COLUMBIA — Pat Armstrong retired from teaching science at Columbia Middle School at the end of the 2011-2012 school year. What does she do with her first year of retirement? Promptly volunteer to help the teacher who was hired in her stead.
Armstrong earned a Pelican Award, presented Aug. 4 by the N.C. Coastal Federation, for her industrious creation of the school’s rain garden. A rain garden is designed to lessen stormwater runoff and flooding through strategic use of plants to absorb the water.
The annual Pelican Awards recognize those who effectively preserve and protect the coast. Although the award might have served as a final feather in the cap of a different teacher, Armstrong plans to keep getting her hands dirty.
“She volunteered this year to help with Science Olympiad and the rain garden,” said Jana Rawls, principal of Columbia Middle School.
Armstrong was the Science Olympiad sponsor for eight years and the school’s science club sponsor. Both of those activities’ hours were mostly outside of the school day, Rawls said.
Science Olympiad is a competition involving 15 to 20 events that include everything from a written anatomy test to tower building to designing a “mouse trap vehicle.” Pairs of students compete in a selected event, and the regional competition takes place at East Carolina University.
The challenge is “you never know exactly what to study for,” Armstrong said. Because they study with experts in the field related to their event, students in more metropolitan areas enjoy the advantage of having a larger pool of experts from which to draw.
Nonetheless, her students earned a medal “every year since I started,” Armstrong noted — a fact that speaks volumes to her devotion to their learning.
Four years ago, Armstrong began incorporating environmental programming into her eighth-grade class curriculum, including planting and caring for the rain garden.
“She’s very dedicated to her students, always going out of her way to find different ways to keep them engaged,” said Sarah Hallas, coastal education coordinator for the federation’s northeast regional office.
After having Armstrong as a teacher, “just in general, the students walk away with more knowledge,” Rawls observed. “She’s very passionate about what she does.”Hallas worked with Armstrong to create lesson plans about hydrology for eighth grade. The federation acquired money for the mulch, topsoil and plants, and Armstrong decided the location of the plants and developed a maintenance program. She assigned teams of eighth-grade students 3-by-3-meter sections of the garden to weed and maintain as part of their science project grade.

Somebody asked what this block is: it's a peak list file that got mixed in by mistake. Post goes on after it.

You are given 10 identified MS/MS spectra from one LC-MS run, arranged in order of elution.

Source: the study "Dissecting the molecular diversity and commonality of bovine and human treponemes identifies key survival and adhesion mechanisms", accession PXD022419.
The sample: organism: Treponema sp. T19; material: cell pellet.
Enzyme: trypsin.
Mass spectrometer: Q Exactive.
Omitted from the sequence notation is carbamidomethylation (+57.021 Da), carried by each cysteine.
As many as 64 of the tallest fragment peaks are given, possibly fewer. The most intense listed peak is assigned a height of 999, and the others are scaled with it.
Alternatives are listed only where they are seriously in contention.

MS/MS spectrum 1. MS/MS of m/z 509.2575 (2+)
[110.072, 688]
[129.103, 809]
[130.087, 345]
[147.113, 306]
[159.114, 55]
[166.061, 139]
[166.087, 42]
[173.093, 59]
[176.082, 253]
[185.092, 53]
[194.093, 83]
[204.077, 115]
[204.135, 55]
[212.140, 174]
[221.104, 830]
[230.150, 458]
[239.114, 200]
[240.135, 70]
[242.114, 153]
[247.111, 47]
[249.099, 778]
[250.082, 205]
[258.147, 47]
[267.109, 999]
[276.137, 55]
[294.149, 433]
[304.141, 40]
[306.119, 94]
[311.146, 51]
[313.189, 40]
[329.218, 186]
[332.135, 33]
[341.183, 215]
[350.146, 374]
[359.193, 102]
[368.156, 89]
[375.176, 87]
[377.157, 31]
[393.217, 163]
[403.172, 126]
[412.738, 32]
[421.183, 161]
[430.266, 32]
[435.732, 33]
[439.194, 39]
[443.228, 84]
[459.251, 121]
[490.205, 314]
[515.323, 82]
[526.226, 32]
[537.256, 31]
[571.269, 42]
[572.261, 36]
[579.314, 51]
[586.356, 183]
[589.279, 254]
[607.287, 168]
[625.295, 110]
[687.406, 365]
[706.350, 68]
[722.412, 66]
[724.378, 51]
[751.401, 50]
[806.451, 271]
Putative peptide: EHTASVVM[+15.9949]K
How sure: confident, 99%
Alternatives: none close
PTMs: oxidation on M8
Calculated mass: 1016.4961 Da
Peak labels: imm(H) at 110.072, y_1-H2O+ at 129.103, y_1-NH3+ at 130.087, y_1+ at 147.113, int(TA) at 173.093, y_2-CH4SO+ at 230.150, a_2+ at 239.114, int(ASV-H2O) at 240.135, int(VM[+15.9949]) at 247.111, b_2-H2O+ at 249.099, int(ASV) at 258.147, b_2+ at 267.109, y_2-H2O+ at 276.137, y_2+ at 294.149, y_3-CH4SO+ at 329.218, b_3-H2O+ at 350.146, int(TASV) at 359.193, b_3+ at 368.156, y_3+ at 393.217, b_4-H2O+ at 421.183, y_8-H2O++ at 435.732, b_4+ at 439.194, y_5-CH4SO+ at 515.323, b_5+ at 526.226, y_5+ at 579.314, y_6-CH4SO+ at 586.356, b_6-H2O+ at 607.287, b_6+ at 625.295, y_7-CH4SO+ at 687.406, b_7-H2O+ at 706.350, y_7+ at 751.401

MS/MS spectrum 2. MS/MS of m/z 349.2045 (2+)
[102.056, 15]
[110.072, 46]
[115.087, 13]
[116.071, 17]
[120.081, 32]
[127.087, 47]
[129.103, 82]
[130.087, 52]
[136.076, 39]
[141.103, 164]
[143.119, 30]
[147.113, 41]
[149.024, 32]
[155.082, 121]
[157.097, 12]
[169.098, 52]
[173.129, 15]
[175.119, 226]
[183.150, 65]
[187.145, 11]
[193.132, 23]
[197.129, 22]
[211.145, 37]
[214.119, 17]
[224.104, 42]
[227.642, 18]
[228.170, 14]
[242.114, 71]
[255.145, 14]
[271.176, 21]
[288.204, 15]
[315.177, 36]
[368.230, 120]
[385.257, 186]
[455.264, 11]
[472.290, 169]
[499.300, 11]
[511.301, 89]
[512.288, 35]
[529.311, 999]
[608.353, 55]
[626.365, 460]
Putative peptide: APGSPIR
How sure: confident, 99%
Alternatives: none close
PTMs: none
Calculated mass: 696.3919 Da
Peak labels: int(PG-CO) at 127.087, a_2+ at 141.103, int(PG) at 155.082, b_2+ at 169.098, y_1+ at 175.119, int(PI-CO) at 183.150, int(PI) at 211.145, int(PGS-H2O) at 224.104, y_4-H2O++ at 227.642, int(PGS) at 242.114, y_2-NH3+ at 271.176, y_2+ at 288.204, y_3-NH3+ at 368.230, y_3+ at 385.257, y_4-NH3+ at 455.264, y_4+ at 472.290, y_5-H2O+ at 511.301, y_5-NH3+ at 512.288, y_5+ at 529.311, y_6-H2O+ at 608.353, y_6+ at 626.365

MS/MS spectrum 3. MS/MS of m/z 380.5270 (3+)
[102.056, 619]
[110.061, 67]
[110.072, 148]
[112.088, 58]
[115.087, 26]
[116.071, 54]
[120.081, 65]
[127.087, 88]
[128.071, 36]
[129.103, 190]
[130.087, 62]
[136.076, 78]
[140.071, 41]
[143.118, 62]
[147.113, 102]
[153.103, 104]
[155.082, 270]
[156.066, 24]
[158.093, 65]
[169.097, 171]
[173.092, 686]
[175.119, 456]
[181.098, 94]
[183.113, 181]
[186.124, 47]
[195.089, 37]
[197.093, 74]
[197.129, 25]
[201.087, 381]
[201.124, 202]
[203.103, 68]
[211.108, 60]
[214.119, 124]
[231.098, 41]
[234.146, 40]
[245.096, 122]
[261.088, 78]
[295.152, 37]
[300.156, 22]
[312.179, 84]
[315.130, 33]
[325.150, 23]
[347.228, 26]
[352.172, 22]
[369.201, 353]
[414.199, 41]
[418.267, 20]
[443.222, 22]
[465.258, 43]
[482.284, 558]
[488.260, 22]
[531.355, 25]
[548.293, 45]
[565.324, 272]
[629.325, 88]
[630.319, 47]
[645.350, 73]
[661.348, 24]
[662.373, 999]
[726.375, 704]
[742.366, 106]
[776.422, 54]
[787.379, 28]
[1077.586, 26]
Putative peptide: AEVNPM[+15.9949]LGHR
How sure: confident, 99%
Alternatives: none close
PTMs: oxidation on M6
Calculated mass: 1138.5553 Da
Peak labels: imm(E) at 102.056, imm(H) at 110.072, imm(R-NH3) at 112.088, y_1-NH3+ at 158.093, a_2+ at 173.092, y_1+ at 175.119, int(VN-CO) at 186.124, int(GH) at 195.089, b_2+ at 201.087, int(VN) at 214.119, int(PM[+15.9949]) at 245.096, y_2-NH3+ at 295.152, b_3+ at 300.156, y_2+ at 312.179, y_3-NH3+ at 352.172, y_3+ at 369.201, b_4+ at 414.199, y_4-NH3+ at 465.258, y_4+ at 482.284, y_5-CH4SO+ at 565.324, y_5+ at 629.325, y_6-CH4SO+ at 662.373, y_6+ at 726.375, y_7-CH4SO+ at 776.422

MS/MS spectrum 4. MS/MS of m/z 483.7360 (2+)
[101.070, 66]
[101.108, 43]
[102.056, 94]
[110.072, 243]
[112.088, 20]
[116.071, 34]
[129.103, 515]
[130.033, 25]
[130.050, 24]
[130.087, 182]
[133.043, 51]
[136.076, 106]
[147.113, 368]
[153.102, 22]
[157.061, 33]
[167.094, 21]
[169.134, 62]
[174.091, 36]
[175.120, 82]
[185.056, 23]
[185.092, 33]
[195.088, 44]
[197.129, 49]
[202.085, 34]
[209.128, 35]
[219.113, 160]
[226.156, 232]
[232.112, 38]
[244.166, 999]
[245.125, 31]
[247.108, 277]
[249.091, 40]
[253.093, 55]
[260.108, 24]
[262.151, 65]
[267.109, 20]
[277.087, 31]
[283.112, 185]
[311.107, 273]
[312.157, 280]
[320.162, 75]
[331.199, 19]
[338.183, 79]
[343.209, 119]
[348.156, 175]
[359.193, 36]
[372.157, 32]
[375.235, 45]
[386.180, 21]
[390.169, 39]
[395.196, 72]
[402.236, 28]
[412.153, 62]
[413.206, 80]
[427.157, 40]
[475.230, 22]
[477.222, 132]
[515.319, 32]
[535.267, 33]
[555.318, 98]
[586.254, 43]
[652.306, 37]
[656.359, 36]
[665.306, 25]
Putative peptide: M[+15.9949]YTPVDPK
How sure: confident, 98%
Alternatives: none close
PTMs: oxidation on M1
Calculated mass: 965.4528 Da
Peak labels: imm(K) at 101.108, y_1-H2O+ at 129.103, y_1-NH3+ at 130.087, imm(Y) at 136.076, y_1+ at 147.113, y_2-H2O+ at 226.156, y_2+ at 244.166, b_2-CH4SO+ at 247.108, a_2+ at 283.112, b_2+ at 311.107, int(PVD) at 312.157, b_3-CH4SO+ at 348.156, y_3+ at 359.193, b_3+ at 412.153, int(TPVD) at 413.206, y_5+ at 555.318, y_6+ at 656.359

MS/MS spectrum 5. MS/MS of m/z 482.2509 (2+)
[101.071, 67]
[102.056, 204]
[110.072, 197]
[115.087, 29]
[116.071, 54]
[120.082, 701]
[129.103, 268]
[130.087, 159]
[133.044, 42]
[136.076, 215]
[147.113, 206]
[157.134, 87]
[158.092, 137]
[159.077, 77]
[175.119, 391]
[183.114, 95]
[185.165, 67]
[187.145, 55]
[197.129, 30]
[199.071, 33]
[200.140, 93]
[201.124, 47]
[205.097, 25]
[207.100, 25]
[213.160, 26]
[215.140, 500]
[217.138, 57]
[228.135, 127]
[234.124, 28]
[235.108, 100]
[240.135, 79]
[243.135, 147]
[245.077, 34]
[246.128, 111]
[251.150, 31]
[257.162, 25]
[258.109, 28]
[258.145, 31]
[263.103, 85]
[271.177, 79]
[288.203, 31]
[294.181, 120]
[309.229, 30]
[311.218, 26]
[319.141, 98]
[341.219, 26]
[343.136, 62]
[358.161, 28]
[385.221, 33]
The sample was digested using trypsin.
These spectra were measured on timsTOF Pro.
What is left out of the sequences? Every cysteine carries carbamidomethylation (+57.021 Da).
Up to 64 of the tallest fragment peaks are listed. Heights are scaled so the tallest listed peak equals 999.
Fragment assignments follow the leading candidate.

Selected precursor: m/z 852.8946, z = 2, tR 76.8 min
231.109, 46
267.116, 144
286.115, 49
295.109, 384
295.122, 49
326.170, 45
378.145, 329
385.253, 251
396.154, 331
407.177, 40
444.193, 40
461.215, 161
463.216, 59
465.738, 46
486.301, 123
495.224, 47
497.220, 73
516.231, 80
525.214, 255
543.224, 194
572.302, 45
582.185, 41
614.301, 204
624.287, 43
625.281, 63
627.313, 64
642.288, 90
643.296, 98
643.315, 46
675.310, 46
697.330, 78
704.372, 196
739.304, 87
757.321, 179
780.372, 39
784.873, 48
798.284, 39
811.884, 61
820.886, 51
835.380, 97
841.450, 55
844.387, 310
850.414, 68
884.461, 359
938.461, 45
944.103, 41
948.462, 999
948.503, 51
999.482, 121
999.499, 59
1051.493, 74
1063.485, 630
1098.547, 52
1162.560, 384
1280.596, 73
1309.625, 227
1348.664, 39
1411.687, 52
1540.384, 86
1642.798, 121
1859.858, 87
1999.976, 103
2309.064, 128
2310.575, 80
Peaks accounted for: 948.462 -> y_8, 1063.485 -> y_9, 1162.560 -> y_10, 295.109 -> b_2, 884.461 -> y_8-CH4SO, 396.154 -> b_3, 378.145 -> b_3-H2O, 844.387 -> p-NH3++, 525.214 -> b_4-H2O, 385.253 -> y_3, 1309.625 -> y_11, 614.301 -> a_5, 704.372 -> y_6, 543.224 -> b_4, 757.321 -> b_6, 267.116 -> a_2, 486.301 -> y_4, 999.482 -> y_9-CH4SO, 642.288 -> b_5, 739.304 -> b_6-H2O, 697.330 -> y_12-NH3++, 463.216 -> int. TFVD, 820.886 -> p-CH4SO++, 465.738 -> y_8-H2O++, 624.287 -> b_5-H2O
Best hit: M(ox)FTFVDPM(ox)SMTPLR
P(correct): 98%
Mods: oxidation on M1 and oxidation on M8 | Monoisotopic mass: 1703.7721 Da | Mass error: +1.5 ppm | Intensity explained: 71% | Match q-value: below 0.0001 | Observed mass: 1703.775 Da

Armstrong and Hallas together organized an educational day during the last school year that focused on climate change and marine mammals, Hallas said.
“She had gone through some climate change workshops that year; I had had some climate change training, [and] we did team up to make that happen at her school,” Hallas said.
Science education has always been important to Armstrong.
A graduate of Roanoke Rapids High School, she earned a B.S. in vocational home economics teaching from ECU in 1971.
Her original dream in college was biomedical research, but after barely passing a biomedicine course, she changed her major.
“Science is still what I migrated back to,” she said. “It’s the area I’m most interested in. There’s a lot of science in home economics.”
To illustrate her point, the name of that major has been changed in recent years, actually, to “family and consumer sciences.”
Not finding any openings in her field after graduation, she took a position as a secretary with a gas company in Roanoke Rapids. However, a home ec teaching position came up with Tyrell County Schools in August that same year, and she applied immediately.
“That’s what brought me to Columbia,” she said, adding with a laugh: “My father didn’t even know where Columbia, North Carolina, was.”
She was a 22-year-old teaching home ec to mostly 18-year-olds who were taking the course solely for an elective credit. The classes included boys who would routinely take apart the sewing machines instead of trying to learn anything, so she was eager to teach something else.
“I spent many afternoons putting sewing machines back together,” she said.
Armstrong transitioned to teaching girls’ health and physical education the next year.
Through the N.C. Department of Public Instruction, she added certifications for teaching science and social studies for grades 6 to 12, as well as academically gifted and career explorations classes.
In 1976, she resigned for several years to raise her three daughters.
Armstrong returned to school, only to become a “roving English and social studies” substitute teacher, who did not have a classroom and had to move her materials after each class. It was the most challenging three months of her career.
She taught a self-contained sixth grade – meaning she taught all the subjects – when sixth grade was still in the K-6 school. Later, when the middle school was created, she taught mostly science.
Armstrong and her husband live in Columbia, as do their daughters, two grandsons and a young granddaughter Armstrong regularly watches.
Also in Columbia is Armstrong’s scholarly legacy: numerous students who had a genuinely invested science teacher.
And come spring, look for her diligently weeding the rain garden.